What to Eat Before and After High-Intensity Workouts

While it is no secret that military workouts and training regimes are some of the toughest ones out there, a lot of people still find themselves unprepared because they ignore the nutrition aspect of their training regime. With high intensity workouts, you are going to be pushing your body to its limits and beyond, and… Read More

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Could An Injection Reduce Appetite?

An injection that decreases appetite helps obese monkeys slim down fast and cuts their risk of diabetes. A protein called GDF15 naturally regulates body weight in humans and other animals. Several teams have tried developing GDF15 as an obesity treatment, but it breaks down too quickly in the bloodstream to work. Now a team led… Read More

Pregnancy, Obesity & A Mother’s Diet: What About Men?

There is now even more reason to watch our waistlines. A man’s weight seems to influence gene activity in his sperm, which could leave his children predisposed to obesity. So far, research into how obesity passes between generations has focused on mothers and their diet before or during pregnancy. However,  a new study suggests that… Read More

The Third Factor: Eating Frequency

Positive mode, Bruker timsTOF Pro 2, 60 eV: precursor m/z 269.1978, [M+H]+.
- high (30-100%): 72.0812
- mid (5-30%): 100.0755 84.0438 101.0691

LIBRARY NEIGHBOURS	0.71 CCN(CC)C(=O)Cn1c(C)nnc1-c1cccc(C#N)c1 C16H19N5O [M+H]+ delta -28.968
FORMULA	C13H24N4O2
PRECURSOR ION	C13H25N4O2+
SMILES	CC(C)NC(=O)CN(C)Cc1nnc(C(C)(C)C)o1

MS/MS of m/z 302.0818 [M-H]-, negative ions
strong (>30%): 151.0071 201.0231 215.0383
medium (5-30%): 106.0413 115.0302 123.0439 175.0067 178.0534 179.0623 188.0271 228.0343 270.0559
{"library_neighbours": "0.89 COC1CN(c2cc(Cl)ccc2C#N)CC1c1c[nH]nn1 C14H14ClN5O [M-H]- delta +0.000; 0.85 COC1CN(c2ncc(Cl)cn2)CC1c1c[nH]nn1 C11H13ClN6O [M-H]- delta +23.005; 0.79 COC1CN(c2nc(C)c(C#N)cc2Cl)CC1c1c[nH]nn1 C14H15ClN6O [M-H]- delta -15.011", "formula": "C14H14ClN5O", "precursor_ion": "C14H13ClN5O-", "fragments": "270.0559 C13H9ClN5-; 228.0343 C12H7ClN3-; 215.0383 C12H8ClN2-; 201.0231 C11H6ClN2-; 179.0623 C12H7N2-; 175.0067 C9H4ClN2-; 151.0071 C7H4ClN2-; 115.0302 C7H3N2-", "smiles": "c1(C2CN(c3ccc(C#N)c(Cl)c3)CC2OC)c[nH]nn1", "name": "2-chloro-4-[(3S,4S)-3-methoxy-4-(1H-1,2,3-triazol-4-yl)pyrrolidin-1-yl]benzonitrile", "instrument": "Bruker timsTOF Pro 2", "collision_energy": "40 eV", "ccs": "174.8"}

Is it the kind of food you eat that makes you fat or how much you eat? The third factor, often ignored, is how often. This research provides some insight into the third factor of eating. Research Paper Title Eating Frequency Is Positively Associated with Overweight and Central Obesity in US Adults. Background Evidence of… Read More

Diet, Reductionism & Desire

I thought these two replies by Rosemary Sharples and Jan Horton, writing in the New Scientist, about diet and weight loss were interesting and quite apt: Rosemary writes: Once again, scientists working on ways to make it easier for people to lose weight are concentrating entirely on appetite (20 June, p.14) as though this and… Read More

Research: Sleep, Food & Weight Gain

It takes just five consecutive days of inadequate sleep to increase food intake in excess of energy needs, leading to weight gain. Scientists found that average expenditure of energy per day increased by about 5% when participants were allowed to sleep for up to five hours, compared with a sleeping period of up to nine… Read More